These applications can be very straightforward and only track global SERPs results, or they can be nuanced and offer hundreds of configuration options for keyword searches, variations, geographic location, language, and more.
The biggest drawback to these, of course, is the price. The cheapest plan for Ahrefs, for example, gives you 500 keywords and once-weekly tracking for $99 per month. That’s a fairly steep cost for what is, ultimately, just one piece of data out of dozens that you need to track to get an accurate picture of your marketing and SEO efforts. Of course, Ahrefs offers far more than just rank tracking for that price, but you need to use those features to get the most out of it.
This is also one of the few options you have for tracking Local Pack and Google Maps ranking information. Most other rank trackers don’t have the option to track this information, and the DIY option requires interpreting SERPs accurately and consistently, which can be a problem. Cloud-based rank trackers are usually better at it, though you do have to use one that offers local rank tracking as well as global SERPs tracking.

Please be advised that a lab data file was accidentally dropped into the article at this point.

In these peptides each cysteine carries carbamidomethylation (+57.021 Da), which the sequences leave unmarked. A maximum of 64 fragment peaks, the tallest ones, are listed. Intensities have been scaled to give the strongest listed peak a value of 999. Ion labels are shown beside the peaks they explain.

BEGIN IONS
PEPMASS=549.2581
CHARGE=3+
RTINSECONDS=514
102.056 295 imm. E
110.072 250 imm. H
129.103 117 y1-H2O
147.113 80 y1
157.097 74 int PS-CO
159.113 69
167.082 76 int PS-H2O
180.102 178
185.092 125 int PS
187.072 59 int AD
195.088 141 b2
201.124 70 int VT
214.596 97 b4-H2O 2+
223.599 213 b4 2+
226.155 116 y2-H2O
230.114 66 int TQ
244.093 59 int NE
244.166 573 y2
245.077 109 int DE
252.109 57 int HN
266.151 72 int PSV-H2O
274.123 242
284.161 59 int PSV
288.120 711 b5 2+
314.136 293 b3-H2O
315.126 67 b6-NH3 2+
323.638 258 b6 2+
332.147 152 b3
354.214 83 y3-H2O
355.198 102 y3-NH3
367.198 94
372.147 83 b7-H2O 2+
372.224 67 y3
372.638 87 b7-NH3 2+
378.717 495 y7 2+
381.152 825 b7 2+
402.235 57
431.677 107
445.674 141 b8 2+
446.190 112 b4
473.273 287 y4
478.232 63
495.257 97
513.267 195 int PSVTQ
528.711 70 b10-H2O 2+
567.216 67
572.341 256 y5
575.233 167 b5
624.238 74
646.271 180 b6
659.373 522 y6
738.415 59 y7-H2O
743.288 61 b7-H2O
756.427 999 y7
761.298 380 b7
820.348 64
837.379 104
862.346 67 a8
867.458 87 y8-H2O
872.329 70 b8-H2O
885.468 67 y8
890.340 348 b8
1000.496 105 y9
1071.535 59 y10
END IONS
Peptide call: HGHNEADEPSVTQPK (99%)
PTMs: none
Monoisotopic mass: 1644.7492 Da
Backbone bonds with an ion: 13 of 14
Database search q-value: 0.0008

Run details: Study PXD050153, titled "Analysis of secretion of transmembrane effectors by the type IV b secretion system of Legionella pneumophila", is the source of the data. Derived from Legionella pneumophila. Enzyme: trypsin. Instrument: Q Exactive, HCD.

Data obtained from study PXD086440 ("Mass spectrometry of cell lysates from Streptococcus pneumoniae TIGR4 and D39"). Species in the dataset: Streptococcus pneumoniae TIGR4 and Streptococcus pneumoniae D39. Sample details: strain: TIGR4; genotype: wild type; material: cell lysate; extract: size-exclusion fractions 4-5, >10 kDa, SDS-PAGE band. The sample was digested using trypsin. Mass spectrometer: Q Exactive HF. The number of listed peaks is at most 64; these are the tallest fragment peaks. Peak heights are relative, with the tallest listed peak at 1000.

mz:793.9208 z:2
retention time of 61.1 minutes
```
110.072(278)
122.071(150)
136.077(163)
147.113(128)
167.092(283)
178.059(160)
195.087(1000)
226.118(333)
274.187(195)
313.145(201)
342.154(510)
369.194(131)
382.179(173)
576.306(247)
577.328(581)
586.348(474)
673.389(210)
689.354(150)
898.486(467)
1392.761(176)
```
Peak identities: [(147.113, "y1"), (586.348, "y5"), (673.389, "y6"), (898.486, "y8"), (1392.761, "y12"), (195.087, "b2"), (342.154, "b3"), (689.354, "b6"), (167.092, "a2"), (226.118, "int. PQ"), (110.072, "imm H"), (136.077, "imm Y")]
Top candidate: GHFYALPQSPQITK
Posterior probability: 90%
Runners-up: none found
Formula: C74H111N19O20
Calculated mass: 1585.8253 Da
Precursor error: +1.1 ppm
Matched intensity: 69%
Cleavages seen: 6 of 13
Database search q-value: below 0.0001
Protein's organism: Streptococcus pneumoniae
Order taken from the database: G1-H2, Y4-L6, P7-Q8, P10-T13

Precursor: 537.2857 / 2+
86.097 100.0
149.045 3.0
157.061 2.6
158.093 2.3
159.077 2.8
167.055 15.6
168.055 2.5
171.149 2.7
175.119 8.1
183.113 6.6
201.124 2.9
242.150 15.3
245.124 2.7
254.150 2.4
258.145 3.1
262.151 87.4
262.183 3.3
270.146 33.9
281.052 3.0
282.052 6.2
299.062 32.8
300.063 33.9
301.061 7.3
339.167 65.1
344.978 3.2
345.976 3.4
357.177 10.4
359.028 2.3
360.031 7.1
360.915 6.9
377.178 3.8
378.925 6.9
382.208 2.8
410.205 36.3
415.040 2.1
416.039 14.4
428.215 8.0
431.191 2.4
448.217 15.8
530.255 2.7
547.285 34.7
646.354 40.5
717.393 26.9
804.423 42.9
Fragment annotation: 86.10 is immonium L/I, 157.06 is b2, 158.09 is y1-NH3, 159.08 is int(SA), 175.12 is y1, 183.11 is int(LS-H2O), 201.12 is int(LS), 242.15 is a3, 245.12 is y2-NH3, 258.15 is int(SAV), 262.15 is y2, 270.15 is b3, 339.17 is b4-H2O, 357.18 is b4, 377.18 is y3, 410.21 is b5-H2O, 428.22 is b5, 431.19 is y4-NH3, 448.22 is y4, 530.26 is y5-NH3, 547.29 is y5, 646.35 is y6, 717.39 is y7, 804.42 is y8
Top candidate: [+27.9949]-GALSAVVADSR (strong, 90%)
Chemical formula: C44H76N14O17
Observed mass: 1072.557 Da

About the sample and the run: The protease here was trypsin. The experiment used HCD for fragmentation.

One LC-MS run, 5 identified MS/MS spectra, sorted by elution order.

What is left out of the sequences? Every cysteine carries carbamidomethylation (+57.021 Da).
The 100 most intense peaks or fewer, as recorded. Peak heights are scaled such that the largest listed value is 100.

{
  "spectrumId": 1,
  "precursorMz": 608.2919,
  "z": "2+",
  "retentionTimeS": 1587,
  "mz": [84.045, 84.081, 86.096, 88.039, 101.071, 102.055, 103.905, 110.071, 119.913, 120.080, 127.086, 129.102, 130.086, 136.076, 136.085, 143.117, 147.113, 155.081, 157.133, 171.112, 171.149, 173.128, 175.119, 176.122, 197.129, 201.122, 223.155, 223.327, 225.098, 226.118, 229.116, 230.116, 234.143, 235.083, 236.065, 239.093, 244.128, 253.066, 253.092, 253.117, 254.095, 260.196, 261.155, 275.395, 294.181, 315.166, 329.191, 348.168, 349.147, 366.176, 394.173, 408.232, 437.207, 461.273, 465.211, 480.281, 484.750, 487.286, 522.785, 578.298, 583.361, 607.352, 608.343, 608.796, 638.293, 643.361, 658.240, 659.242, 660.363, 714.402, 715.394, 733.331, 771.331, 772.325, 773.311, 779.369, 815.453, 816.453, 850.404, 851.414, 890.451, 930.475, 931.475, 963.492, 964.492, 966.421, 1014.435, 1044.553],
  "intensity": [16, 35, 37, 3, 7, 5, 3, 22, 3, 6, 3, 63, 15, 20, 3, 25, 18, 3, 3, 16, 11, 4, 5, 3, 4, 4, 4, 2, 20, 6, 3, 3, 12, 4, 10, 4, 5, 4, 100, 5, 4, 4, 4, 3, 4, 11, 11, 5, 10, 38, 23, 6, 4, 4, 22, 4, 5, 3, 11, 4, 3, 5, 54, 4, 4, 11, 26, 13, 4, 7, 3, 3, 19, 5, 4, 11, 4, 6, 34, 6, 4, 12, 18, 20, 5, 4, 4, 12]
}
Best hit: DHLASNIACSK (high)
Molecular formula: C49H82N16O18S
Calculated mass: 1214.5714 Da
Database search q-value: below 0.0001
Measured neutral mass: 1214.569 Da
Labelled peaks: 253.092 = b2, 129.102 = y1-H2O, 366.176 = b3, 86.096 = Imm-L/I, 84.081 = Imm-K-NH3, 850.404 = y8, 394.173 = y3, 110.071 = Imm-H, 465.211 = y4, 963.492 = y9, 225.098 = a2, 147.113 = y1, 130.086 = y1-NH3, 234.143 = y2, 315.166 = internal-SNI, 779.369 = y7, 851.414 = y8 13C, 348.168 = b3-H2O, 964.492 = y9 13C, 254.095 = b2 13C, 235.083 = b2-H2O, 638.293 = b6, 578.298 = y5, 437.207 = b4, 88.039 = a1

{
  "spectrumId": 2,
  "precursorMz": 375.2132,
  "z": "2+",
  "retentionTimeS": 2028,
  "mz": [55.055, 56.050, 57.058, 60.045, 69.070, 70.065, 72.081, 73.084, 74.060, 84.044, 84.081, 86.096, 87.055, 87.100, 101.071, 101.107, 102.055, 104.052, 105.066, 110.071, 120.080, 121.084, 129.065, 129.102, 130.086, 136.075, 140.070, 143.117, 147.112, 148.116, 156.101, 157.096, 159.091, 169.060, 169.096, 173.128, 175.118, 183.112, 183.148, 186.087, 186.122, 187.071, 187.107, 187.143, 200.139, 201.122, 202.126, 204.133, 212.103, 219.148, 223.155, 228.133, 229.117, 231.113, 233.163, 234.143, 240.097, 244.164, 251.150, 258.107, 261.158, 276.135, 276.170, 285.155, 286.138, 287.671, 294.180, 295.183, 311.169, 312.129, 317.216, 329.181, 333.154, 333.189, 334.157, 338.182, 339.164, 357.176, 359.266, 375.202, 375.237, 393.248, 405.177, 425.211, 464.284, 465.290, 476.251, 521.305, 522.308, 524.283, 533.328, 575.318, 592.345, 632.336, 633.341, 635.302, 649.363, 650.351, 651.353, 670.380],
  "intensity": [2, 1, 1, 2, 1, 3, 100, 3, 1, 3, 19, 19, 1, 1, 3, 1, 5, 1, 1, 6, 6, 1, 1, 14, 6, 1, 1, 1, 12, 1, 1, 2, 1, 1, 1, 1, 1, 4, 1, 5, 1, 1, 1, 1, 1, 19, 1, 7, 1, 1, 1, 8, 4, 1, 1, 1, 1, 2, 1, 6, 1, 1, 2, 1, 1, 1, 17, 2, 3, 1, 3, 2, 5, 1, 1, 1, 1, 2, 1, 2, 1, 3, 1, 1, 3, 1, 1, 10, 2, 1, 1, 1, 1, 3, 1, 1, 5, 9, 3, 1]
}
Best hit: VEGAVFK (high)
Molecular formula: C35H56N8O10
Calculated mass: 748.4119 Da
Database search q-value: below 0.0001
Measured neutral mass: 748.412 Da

That’s the most significant drawback; there are dozens if not hundreds of these applications, so finding one that does what you want without breaking the bank can be a monumental task.
Option 5: Local SEO Service Reports
Part of the problem with rank tracking is you need to associate the data you get with the efforts you’re making to improve it. Otherwise, how do you know if you’re doing the right thing? It’s not data worth tracking out of simple curiosity.
That’s why OneLocal offers a Local SEO service. Our service helps you identify keywords worth targeting, helps you optimize both on-site and off-site SEO to rank for those keywords, and tracks your performance over time. The reports we generate and provide include rank tracking, among other pieces of data, and are filled with actionable intelligence and tips.
Unlike many large rank trackers, we don’t aim to work with global enterprises. Instead, we know and focus on local SEO for small and mid-sized businesses. Even small businesses can dominate their niche with good local SEO, and that helps you not just rank better but understand how your efforts (and ours) have an impact.
Thus, perhaps your best option for tracking local SEO results is the reports we generate with our service. That way, you aren’t just getting data with no context; you’re getting action and the results of that action.
If, after reading about today’s topic, you have any comments, questions, or concerns regarding tracking your local SERPs, our Local SEO service, or anything similar, feel free to reach out and contact us at any time! We’re standing by and ready for you at a moment’s notice.